8. Vicente Del Bosque - Real Madrid.

Real Madrid have a history of changing their manager more times than they change the table cloths in the club’s canteen, but former Spanish boss Del Bosque can probably feel more hard done by than most. Having won two La Liga titles, two Champions Leagues, a Spanish Supercup, a UEFA Supercup and the Intercontinental Cup during his time in charge of Los Merengues, he oversaw one of the most successful periods in the club’s modern day history. As the Galacticos started to arrive without the manager’s permission, the club shockingly chose not to renew Del Bosque’s contract in 2003. The club subsequently failed to win the title again until 2007 (under Fabio Capello) despite hemorrhaging money in the pursuit of trinkets. Del Bosque? I’m not overly sure what became of him.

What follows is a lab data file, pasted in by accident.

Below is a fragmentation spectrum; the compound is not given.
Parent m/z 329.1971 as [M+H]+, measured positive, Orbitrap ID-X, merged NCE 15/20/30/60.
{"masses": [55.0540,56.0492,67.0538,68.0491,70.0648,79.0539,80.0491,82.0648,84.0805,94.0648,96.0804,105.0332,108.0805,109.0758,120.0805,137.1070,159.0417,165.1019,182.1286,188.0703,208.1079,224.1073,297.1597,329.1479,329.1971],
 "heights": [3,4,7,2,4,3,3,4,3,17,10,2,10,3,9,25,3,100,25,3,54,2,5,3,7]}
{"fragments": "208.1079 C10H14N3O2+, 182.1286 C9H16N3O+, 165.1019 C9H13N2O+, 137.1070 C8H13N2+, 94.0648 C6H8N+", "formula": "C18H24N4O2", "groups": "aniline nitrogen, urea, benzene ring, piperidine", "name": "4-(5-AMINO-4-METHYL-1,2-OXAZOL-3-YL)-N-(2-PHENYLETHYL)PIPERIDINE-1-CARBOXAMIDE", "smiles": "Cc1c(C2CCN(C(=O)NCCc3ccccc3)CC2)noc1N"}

7. Claudio Ranieri – Leicester City

What Ranieri did in the 2015/16 season will forever go down as one of football’s greatest achievements. The Italian overcame odds of 5,000-1 to lead Leicester City to a historic Premier League title. They finished 10 points above second-place Arsenal and lost only three times in 38 games. The following campaign, however, was a huge letdown for everyone at the King Power Stadium. Leicester had just won five league games and were in serious danger of becoming the first reigning champions to be relegated since 1938. So less than 24 hours after a 2-1 Champions League defeat to Sevilla, the Foxes board fired Ranieri. Unsurprisingly, the decision to fire the popular Italian didn’t go down well with Leicester’s supporters.

6. Chris Hughton - Newcastle